I agree that this highlights a problem with deontology. It seems bizarre to think that, while it would be great if you pushed the person off the bridge in footbridge by accident or while sleepwalking, nevertheless you shouldn't do it. It shouldn't be bad to allow perfectly moral people to choose which decision to make.

I don't, however, agree with the idea that it makes agency strange. The deontologists would agree presumably that it would be good (axiologically) if you pushed the person in bridge. Thus, their assessment is quite universal--they think it's good when good things happen. They just think that it's sometimes wrong to promote the good.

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Apr 16, 2023Liked by Richard Y Chappell

Deontologist here. Studied philosophy at Calvin University.

I agree that deontology is foundationally reliant upon the idea of human life being sacred. I'm ok with that as well, ethics is generally downstream of bigger questions.

But in the general: these types of questions are way overdetermined. Practically: most ethical theories will give you the same answer for your daily life questions (don't kill your neighbor, etc).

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"Deontological verdicts involve further seeing agency as transformative—changing what is desirable—in a way that seems entirely unmotivated to me."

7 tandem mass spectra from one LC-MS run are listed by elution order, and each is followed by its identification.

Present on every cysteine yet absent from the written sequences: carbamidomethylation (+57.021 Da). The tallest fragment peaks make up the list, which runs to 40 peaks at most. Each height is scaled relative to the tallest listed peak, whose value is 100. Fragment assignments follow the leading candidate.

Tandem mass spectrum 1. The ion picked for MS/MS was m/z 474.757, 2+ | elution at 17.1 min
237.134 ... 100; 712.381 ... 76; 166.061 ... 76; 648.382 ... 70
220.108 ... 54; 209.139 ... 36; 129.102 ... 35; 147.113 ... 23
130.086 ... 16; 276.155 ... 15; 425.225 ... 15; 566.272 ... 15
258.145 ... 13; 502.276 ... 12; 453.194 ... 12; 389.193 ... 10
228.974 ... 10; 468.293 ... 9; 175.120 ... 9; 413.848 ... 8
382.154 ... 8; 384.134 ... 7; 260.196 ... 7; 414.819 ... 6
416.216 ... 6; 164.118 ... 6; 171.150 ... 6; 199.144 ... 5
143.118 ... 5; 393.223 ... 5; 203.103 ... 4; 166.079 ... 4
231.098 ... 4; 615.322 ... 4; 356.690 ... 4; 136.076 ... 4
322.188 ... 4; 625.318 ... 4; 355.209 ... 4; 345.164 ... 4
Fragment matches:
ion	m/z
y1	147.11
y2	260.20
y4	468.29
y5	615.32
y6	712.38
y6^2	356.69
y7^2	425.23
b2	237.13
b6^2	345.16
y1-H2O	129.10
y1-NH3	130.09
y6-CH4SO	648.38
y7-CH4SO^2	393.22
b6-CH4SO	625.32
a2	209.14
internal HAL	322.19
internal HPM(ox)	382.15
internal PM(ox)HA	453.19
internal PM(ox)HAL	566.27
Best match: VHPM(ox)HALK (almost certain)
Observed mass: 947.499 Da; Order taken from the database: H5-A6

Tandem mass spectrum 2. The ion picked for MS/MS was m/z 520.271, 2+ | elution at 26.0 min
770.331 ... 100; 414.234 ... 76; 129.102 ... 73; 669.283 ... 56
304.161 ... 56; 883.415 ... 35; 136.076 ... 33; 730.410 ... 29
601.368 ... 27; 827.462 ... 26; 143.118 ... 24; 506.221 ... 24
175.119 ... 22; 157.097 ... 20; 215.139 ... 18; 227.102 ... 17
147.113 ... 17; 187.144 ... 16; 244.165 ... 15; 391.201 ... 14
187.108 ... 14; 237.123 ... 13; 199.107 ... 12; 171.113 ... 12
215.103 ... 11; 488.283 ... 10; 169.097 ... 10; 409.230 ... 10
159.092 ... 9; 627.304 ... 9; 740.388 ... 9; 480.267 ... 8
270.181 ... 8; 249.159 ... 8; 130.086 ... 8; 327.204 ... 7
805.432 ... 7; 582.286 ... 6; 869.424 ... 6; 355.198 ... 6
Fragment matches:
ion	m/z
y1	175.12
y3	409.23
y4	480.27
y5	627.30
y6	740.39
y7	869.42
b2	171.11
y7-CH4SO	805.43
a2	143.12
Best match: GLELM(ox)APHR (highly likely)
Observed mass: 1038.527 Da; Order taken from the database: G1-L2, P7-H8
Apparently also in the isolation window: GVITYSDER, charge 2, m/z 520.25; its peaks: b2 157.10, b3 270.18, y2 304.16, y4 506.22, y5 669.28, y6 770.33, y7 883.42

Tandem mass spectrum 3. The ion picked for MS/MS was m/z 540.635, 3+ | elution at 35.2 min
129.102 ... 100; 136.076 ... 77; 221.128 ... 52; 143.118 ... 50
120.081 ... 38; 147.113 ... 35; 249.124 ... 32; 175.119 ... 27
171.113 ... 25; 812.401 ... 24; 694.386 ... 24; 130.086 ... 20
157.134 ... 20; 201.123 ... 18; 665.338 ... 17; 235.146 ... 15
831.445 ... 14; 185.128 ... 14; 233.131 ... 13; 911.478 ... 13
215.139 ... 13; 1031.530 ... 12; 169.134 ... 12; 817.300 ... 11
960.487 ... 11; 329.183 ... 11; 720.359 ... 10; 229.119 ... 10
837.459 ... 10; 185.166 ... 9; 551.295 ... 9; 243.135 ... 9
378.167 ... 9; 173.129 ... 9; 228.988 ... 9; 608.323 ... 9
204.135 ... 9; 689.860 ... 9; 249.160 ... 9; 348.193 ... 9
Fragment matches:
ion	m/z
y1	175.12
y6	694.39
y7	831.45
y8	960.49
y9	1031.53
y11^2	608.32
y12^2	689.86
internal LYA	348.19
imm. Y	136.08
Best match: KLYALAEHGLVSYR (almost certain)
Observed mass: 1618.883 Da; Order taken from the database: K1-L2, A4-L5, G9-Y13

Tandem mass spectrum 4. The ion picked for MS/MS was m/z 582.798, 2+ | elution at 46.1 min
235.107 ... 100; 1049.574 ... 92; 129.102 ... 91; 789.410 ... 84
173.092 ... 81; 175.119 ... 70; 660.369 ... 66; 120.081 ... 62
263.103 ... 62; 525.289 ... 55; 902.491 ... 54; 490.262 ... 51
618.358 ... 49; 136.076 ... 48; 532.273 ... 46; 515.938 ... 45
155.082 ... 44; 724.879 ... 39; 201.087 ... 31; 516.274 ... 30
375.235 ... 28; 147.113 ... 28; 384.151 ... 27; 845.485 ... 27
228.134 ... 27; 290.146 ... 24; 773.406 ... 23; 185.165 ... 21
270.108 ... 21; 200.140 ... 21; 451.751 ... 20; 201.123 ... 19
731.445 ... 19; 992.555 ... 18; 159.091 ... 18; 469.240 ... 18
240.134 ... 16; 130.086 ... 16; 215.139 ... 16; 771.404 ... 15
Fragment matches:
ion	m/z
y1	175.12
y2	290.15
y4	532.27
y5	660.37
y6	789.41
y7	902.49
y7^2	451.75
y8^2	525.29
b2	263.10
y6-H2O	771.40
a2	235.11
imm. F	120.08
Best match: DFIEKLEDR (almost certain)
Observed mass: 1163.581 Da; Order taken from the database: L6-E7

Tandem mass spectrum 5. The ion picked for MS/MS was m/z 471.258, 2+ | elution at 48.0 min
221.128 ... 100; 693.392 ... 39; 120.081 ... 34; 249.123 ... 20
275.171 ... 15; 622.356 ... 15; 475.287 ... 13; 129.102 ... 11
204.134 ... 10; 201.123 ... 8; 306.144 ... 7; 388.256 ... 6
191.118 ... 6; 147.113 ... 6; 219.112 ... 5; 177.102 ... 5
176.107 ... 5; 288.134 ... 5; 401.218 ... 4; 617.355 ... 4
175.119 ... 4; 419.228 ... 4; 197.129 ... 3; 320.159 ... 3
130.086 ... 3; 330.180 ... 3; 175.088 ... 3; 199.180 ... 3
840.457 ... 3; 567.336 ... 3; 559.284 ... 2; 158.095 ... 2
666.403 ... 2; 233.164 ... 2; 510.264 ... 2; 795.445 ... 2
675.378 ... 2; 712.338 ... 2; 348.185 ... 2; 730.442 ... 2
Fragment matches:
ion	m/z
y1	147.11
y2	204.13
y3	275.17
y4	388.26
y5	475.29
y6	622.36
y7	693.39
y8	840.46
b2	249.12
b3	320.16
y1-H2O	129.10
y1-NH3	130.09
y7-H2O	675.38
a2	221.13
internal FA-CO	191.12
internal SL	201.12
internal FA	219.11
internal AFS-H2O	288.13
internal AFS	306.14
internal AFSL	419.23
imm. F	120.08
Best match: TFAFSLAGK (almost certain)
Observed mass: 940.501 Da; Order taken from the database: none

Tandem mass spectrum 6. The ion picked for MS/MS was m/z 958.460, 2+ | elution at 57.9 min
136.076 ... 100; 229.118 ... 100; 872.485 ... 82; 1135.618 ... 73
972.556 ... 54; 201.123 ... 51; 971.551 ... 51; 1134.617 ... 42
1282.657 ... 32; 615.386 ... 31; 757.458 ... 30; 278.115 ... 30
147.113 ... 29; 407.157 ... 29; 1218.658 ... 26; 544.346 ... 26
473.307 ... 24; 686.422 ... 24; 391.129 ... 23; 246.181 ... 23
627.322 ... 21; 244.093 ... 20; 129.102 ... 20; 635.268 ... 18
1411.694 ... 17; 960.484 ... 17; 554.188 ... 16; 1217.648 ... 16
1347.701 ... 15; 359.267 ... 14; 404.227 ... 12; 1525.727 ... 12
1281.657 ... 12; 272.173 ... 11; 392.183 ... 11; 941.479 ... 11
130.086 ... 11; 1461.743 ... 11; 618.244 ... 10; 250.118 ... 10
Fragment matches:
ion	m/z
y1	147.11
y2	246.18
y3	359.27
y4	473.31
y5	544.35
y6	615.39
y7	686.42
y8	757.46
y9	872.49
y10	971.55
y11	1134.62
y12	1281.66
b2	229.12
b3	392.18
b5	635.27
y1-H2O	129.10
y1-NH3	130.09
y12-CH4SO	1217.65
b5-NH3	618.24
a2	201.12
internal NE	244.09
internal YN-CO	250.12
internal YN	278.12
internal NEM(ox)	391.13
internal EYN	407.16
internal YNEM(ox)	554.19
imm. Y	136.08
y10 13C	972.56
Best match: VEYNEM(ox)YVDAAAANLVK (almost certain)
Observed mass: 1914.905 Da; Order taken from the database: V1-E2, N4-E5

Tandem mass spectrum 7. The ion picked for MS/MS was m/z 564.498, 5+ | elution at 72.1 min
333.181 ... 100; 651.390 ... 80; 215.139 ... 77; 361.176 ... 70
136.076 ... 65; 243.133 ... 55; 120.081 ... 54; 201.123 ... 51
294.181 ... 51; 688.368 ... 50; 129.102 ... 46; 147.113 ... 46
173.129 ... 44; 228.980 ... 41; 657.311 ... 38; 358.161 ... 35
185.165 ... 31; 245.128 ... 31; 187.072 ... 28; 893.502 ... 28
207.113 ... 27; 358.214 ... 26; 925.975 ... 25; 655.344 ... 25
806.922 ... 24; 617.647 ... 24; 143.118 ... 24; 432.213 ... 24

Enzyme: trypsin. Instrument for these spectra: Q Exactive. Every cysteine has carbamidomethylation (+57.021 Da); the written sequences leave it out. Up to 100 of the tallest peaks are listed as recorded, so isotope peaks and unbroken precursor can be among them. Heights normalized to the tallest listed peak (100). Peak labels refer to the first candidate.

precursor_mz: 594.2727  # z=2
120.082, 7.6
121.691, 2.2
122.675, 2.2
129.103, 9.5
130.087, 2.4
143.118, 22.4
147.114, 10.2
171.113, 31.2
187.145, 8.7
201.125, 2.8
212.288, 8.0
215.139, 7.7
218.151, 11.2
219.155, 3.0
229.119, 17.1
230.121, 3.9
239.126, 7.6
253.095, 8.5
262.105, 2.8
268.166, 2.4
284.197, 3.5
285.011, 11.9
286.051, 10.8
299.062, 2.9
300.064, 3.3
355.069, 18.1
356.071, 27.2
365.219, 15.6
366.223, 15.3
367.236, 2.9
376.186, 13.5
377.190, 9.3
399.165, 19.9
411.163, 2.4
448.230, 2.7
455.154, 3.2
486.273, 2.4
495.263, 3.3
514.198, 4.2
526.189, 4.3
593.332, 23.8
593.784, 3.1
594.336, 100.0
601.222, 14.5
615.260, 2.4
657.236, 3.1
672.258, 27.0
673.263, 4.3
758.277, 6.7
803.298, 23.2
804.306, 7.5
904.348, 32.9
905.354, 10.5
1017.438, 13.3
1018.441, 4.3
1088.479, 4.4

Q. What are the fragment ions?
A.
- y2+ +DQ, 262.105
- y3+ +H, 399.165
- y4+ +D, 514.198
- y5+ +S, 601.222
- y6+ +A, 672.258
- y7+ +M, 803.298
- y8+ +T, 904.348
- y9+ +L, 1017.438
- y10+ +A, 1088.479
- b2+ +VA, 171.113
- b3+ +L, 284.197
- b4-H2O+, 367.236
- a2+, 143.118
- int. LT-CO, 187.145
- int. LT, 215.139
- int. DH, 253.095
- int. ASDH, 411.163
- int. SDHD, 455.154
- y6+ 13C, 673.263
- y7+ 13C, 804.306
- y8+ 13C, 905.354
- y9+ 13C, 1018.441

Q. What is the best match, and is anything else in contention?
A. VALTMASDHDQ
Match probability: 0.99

Indeed. There's an explanation in this fascinating paper I just read by Henne, Niemi, Pinillos, De Brigard, and Knobe:


Basically, they think that we regard doing harm as worse than allowing harm because we regard doing as "more causal" than allowing is. But why? Well, their favoured explanation of why we think it's "more causal" is that we ignore counterfactuals in which no harm occurs when thinking about allowing, but take some such counterfactuals into account when thinking about doings. So yeah -- doesn't look good for the doing/allowing distinction. Indeed, even if the hypothesis that they reject -- the "force transfer" hypothesis -- is correct, that still doesn't look good for deontologists.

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I don't really hold people as sacred, so much as I hold my own qualia sacred. Cogito ergo sum is still the best jumping-off point I know about, even after all these years.

But other people are by most intuitive metrics very much like me, and so I strongly suspect they have their own qualia as well. But I can't be 100% sure about this, so that already invalidates me from being a cobsequentialist - if I'm only 99% sure someone is experiencing qualia like mine, then I can only give them at most 0.99 * my own sacred value.

It's intuitively obvious to me that other beings with qualia very different from my own should be viewed as very much lesser for it, though. This would be as true for a galactic supercomputer as it would be for a honeybee. Alas, I arrived at these conclusions too late (or maybe too early) for them to affect my own decision making much; instead of trying to tesselate the universe with copies of me, I just plan on having kids and having fun.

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I’ve always found resistance to the trolly problem to be a matter of uncertainty.

In reality, you cannot generally know for certain that five people will die from the trolley, some other actions or circumstances may yet save them, but you do know that your course of action involves deliberately killing someone.

It is not that life is sacred, it’s that your reasoning in a moment like that is uncertain, and a certain death of 1 is likely worse than the possible death of 5.